“You made it!?”
Most of the people in my hiking group had seen me in midst of my drunken debauchery and were genuinely surprised I had made it out of bed in time. What became exceedingly obvious within my first 30 seconds of conversation is that I was still absolutely shit-faced and had to consciously stop myself from looking around for comfortable looking sidewalks to sleep on.
The bus ride to the foot of the volcano is where it all went downhill. I had managed to eat all of my bags of chips and was almost out of water. The hangover was coming and I had begun to understand the extent of how stupid I had been to attempt a volcano climb whilst semi-drunk with under 2 hours of sleep.
This is an example of how I felt as though I would have looked:
“Should I just ask them to drop me back at the hostel?” I was beginning to think that this was a terrible idea. The enormity of the challenge ahead was something a completely sober, well slept fit person would treat with some type of respect. I had heard that some people had given up just one hour from the summit due to physical exhaustion, how was I supposed to be mentally ready for something like this when I was already the walking, talking, breathing pin-up-boy for self inflicted physically exhaustion?
“No, no I can’t turn back now. I made a promise to myself to be at the top of that volcano by sunrise. I’m not going to let a little drinking get in the way of a sweet view” is a very vague recollection of what I said to myself as the bus pulled up to the foot of the volcano. This is it. It’s now or never. Through the nagging sensation of wanting to throw up every five seconds I mentally prepared myself for the challenge ahead. I put one foot in front of the other and headed for the summit.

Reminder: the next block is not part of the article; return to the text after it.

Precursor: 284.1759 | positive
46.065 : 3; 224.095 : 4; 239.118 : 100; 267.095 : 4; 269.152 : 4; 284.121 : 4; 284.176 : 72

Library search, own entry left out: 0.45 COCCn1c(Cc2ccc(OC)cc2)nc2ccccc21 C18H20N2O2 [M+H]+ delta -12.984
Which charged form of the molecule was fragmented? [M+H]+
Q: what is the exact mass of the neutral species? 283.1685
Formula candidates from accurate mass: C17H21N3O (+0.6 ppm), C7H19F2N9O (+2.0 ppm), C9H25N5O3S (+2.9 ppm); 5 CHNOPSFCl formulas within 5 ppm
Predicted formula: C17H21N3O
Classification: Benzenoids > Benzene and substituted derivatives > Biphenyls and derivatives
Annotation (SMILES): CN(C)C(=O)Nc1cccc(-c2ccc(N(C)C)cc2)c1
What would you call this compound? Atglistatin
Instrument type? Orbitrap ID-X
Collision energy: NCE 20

“You lookin’ a little tired there, bro. You have a big one last night?”
Joe was a self described reformed gangster from Miami, Florida. His parents were both Cuban so listening to him speak Spanish with a east coast gangster accent was somewhat of a novelty. We were both as equally unfit as each other. Every step felt as if it was bringing us closer to an almost certain death.
“We have to motivate each other, bro. It’s the only way we’re gonna make it to the top.”
Ex-gangster Joe was right. Physically we were screwed, but as long as we kept each other in line mentally we could actually do the unthinkable and make it to the summit. I was hungry with a throat as dry as a desert plain and my legs were beginning to feel like jelly, but the hike wasn’t getting any easier. The path was starting to become covered in volcanic ash making the path almost sandy. If you’ve ever tried running on the beach you’ll understand why this has it’s disadvantages. With every 2 steps up, we would slide back down one. The sandy texture of the path was eating away at our energy levels, but this wouldn’t stop us from completing our mission.